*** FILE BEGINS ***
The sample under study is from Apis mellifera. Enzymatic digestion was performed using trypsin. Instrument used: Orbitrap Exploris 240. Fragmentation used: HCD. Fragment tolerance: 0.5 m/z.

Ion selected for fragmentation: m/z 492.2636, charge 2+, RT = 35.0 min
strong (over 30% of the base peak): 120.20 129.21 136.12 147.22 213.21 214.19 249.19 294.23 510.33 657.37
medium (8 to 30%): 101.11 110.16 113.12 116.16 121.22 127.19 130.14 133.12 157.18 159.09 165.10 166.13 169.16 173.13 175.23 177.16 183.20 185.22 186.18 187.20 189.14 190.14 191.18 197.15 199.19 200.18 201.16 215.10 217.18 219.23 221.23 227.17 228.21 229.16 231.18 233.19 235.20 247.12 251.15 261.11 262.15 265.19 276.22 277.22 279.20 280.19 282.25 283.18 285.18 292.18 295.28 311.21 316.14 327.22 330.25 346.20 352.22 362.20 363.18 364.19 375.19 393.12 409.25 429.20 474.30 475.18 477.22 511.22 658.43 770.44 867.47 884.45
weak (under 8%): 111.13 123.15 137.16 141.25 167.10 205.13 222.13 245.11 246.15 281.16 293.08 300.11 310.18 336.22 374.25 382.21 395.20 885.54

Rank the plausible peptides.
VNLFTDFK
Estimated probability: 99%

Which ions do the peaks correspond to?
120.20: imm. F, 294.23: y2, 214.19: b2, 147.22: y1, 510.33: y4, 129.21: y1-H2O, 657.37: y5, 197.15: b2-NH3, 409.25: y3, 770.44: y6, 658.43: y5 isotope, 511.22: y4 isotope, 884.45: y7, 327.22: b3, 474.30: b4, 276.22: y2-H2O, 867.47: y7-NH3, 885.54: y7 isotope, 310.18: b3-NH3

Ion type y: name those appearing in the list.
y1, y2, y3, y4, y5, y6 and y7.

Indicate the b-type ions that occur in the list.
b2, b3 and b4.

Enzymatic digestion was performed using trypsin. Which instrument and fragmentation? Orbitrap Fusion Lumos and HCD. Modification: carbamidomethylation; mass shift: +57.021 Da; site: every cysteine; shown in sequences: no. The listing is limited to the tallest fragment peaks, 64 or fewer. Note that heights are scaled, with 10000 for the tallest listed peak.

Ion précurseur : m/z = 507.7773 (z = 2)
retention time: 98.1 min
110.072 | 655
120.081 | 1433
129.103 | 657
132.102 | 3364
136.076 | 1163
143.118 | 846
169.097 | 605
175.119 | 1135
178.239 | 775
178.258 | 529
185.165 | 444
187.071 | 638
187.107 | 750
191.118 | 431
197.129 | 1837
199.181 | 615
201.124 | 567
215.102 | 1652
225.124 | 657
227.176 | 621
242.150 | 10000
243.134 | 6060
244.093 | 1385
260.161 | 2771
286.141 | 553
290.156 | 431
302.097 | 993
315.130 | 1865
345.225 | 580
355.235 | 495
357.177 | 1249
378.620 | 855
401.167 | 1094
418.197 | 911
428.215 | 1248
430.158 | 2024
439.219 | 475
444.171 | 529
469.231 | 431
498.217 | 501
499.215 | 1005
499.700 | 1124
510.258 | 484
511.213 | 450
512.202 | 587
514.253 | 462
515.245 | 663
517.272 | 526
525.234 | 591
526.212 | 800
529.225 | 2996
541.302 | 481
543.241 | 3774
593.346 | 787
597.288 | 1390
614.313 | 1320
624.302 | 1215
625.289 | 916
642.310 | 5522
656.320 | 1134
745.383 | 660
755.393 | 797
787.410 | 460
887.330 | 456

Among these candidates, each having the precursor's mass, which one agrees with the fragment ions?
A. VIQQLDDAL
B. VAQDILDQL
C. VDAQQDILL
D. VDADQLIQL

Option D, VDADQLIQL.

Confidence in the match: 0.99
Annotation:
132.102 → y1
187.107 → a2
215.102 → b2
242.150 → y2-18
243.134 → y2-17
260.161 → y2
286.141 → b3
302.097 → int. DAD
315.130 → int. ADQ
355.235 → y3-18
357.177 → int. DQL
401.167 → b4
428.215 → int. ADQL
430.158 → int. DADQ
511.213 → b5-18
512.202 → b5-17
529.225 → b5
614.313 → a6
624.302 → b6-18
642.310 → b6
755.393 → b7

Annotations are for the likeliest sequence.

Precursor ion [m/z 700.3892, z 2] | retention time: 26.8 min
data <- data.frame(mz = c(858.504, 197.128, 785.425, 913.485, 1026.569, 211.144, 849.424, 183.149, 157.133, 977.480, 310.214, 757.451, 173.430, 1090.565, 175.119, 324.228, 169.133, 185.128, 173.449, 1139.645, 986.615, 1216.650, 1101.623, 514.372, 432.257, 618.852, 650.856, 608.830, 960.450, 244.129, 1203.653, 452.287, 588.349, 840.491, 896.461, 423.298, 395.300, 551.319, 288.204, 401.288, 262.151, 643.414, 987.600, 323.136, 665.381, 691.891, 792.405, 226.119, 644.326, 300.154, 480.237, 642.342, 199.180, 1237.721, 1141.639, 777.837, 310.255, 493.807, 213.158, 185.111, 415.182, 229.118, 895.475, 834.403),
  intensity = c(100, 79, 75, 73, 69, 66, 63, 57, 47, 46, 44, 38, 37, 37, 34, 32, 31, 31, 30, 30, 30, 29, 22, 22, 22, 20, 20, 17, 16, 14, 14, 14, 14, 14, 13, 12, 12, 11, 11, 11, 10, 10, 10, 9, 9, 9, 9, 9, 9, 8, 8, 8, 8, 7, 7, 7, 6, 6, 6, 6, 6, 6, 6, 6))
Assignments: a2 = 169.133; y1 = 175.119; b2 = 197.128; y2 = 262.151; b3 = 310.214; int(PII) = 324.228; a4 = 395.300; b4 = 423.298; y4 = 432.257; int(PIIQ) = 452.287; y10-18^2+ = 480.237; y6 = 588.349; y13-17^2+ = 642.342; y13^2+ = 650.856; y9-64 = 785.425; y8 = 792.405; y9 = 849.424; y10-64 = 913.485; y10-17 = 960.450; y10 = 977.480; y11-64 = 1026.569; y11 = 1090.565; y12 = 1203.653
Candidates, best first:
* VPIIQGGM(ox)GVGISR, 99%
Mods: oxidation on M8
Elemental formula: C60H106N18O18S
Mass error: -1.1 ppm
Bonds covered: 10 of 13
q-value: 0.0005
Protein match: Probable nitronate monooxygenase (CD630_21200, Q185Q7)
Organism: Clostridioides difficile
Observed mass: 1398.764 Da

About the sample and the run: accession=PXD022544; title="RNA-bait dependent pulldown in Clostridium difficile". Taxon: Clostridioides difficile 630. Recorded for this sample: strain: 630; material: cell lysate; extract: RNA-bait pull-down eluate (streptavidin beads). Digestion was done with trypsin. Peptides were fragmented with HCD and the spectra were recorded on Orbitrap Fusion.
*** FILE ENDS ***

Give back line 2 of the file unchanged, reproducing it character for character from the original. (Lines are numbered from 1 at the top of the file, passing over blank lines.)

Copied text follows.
Ion selected for fragmentation: m/z 492.2636, charge 2+, RT = 35.0 min